Jeff Kristal won a second term as Tisbury selectman on Tuesday, in a second close race with the man he replaced three years ago, Tom Pachico.

At the end of a campaign marked by personal attacks by the candidates on one another, Mr. Kristal prevailed by a mere 12 votes, 461 to 449. Three years ago, when Mr. Pachico was a three-term incumbent, the margin was 14.

Theirs was the only contested race of the day. All the other candidates whose names appeared on the ballot paper were elected, and two write-in candidates were elected to jobs for which there were no nominees.

Voters also pronounced judgment on two Proposition 2 1/2 override questions, one seeking to raise an extra $85,000 toward the cost of anticipated collective bargaining deals, and the other looking to raise $100,000 to begin making provision for currently-unfunded, post-employment benefits — mostly for health care, for town workers.

They decisively rejected both spending measures. The first failed 492 to 397; the second went down 532 to 350.

Yesterday, Mr. Pachico accepted his defeat with relative grace.

“I want to thank everyone who helped me and turned out to vote for me, and I congratulate Jeff Kristal and his supporters on their win. I’m just sorry I can’t now represent the older people and the working people of the town,” he said.

Mr. Pachico was not sure if this second loss would be the end of his attempts to get back on the board. “I don’t know. We’ll see if I like what’s going on or not,” he said.

Mr. Kristal, however, was still stung by the personal nature of the campaign.

“He tried to portray himself as the poor working guy that has to hunt and fish to put food on his table, versus the silver spoon washashore,” Mr. Kristal said of his opponent. “It was kind of a slap in the face to me and my family to be portrayed that way.”

Like many others on the Island, he said, he worked hard to make ends meet.

“I’m no different from those people struggling. I do it in my own life, I do it in my own business, and I just thought it was so disingenuous for him to come across that way.

“And I think the rhetoric didn’t pay off for him. I think people really saw through it. It’s a big victory. Twelve votes doesn’t even come close to saying how big it was, because this was on his turf, these were his local people that came out and got out the vote. And it was my friends and my smart supporters who got out. I’m really energized and impressed.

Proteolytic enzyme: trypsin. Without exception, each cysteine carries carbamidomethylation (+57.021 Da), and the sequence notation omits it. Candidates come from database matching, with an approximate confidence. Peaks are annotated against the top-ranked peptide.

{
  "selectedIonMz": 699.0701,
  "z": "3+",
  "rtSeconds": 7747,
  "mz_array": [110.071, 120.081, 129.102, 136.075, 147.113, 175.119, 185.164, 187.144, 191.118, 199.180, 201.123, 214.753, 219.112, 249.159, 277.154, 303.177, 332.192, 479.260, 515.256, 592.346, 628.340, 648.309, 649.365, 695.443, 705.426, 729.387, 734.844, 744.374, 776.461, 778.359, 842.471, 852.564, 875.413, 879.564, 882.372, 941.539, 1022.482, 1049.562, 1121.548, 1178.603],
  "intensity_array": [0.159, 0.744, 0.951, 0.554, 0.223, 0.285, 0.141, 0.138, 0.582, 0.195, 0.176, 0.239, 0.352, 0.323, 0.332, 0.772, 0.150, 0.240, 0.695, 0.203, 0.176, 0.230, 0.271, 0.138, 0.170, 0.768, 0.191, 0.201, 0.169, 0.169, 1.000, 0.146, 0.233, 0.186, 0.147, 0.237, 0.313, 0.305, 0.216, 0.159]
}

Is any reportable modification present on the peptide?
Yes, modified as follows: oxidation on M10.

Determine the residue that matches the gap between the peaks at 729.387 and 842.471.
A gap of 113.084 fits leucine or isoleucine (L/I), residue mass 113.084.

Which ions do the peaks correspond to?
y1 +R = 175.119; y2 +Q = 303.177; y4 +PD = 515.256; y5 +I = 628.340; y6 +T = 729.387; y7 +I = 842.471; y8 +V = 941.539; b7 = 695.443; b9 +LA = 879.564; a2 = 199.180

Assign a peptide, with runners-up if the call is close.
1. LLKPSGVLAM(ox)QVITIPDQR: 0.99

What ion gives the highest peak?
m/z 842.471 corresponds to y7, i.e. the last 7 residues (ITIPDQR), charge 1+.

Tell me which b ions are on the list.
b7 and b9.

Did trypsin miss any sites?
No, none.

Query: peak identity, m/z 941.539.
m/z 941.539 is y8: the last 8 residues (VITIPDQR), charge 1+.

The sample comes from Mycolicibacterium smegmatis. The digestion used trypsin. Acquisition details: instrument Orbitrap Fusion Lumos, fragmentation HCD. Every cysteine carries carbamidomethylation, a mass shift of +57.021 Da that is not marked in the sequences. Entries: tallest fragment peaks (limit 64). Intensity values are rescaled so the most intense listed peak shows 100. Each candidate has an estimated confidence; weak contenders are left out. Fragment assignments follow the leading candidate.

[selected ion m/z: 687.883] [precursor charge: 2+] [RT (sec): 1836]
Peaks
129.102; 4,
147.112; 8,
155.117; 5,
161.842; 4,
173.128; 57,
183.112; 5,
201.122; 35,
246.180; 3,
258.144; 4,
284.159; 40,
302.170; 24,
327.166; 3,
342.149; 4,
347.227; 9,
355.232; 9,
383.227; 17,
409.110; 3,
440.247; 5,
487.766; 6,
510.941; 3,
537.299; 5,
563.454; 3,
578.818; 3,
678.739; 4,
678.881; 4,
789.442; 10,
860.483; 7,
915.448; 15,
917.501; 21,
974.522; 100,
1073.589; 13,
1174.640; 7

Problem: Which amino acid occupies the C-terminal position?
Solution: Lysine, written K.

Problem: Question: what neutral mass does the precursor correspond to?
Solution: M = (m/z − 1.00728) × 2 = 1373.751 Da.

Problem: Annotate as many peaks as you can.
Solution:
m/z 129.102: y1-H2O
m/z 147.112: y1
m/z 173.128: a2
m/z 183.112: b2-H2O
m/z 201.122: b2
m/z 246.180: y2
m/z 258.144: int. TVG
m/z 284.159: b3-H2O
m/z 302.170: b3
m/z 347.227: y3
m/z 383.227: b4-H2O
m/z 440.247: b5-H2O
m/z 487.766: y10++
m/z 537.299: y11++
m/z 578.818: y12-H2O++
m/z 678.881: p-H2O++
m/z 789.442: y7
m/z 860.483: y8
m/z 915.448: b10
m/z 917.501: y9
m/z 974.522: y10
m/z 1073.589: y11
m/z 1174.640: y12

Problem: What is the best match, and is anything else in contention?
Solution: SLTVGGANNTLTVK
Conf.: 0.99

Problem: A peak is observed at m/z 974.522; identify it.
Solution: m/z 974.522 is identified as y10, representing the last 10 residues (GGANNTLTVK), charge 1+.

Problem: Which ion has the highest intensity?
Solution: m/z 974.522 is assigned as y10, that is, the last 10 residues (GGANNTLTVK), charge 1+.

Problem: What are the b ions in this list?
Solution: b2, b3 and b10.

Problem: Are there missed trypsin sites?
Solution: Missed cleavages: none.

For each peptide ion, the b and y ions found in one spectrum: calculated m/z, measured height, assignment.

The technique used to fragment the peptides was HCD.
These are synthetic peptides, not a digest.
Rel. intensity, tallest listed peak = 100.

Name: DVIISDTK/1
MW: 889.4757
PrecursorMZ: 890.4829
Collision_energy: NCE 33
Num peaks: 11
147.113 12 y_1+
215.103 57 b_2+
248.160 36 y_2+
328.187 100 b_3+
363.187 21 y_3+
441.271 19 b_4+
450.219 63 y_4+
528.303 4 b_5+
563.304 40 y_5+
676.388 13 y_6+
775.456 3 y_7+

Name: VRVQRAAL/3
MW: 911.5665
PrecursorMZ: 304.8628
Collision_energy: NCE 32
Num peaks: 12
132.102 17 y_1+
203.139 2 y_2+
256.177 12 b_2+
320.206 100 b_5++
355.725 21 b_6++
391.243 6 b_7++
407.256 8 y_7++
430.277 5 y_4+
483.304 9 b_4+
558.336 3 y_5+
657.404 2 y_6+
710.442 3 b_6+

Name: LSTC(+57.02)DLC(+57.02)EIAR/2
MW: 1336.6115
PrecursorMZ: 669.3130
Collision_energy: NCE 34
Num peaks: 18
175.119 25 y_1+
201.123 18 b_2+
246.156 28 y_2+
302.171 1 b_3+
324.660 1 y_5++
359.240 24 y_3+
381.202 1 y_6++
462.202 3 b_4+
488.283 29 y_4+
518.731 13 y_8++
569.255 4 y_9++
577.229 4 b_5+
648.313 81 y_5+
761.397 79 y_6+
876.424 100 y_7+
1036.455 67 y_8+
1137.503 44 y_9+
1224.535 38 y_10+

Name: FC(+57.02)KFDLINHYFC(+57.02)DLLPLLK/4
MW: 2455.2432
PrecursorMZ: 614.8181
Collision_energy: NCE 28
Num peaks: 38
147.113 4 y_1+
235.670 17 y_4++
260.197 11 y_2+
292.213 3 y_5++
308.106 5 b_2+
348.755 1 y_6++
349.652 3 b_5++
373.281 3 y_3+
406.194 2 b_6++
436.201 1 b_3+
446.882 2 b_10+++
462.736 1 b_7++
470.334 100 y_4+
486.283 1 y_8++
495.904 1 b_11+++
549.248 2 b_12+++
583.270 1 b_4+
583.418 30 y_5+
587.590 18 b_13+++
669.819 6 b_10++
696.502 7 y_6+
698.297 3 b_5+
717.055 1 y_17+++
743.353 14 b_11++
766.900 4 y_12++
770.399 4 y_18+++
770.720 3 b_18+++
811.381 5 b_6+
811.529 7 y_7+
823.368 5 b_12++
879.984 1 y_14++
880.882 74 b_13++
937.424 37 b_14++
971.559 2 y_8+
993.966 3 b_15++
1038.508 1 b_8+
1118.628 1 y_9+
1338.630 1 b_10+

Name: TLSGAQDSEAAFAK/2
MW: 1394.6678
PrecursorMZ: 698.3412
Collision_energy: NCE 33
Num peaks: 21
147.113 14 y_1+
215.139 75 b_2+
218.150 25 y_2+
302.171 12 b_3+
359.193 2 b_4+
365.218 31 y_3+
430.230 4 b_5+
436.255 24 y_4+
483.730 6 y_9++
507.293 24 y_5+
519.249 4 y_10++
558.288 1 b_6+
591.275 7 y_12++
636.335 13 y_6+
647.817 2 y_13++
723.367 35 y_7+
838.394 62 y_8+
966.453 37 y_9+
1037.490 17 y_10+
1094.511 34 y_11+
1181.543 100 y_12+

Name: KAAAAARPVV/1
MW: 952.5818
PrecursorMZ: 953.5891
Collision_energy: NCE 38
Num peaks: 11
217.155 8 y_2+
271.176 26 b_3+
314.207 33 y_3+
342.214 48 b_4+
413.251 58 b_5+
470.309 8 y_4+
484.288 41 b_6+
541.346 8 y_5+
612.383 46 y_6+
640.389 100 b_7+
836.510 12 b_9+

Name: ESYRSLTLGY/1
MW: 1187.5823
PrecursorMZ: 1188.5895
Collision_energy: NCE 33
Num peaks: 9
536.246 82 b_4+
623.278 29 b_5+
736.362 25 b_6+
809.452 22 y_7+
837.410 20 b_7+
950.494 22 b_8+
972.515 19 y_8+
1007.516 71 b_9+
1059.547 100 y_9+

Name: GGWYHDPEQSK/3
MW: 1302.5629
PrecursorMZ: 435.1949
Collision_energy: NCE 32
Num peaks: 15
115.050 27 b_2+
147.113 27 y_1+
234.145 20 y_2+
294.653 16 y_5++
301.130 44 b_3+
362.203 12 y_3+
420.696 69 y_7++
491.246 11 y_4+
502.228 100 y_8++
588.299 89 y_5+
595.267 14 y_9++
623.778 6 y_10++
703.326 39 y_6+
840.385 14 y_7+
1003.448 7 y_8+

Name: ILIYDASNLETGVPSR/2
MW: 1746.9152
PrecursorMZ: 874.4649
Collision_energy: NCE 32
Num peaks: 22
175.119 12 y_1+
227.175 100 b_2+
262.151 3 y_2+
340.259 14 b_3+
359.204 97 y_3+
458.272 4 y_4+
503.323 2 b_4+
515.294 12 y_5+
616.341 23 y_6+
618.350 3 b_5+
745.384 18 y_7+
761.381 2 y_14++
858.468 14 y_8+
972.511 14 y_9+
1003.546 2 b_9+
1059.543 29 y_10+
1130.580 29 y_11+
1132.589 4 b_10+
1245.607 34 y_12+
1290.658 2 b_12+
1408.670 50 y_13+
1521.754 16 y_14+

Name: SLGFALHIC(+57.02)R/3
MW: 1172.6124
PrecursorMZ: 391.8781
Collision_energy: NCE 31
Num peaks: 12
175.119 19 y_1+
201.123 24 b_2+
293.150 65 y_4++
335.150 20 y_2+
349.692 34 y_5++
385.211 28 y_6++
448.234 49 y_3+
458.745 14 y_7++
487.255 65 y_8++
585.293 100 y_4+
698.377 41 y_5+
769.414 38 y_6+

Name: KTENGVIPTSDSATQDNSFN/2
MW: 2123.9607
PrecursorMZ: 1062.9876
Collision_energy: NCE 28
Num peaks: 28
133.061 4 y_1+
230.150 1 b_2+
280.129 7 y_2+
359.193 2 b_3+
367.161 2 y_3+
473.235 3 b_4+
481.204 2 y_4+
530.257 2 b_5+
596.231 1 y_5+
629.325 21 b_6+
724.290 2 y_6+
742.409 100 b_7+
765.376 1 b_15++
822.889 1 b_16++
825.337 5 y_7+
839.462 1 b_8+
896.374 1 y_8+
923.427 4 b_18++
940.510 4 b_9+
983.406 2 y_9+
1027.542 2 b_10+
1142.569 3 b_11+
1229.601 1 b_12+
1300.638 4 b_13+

“We battled it out. We really did,” he said.

Mr. Kristal also commented on the two failed ballot questions.

Along with the other two current selectmen, he had opposed spending $100,000 toward making provision for the other post employment benefits (OPEB) liabilities. “So, the OPEB result means nothing to me,” he said.

As for the other, $85,000 question, which would have made provision to meet future wage and contract settlements, he signaled some tough negotiations ahead.

“I don’t want to get into union negotiations, because we can’t discuss collective bargaining like this.

“But I think it sends a clear message . . . from the townspeople who voted on it, which says now is not the correct time to be doing this. So I think we’ve got to carry that message back to our negotiation,” Mr. Kristal said.

Elected without contest on Tuesday were: Deborah Medders, town moderator, 768; Marion A. Mudge, town clerk, 800; Roy Cutrer Jr., assessor, 718; Bruce A. Stelle, board of health, 726; Janet M. Packer, school committee, 738; David J. Schwab, water commission, 767; Sandra A. Johnson-Pratt, library trustee, 689, Marilyn P. Wortman, library trustee, 691, and Arthur D. Smith, library trustee, 622; Leo P. DeSorcy, public works commissioner, 685, David J. Ferraguzzi, public works commissioner, 647; Thomas M. Robinson, land bank commission, 727.

There were four positions up for election on the finance and advisory committee, and only three candidates’ names on the ballot paper. They are Larry J. Gomez, who received 630 votes, Jynell A. Kristal, 588, and Mary Ellen Larsen 715. Denys Wortman received 11 write-in votes, so the fourth slot will be his if he accepts it.

A write-in, George Balco, with 27 votes, also won a one-year term as library trustee.

L. Anthony Peak won another five years on the planning board, with 699 votes; Jeffrey Edward Thompson won a one-year term, with 661.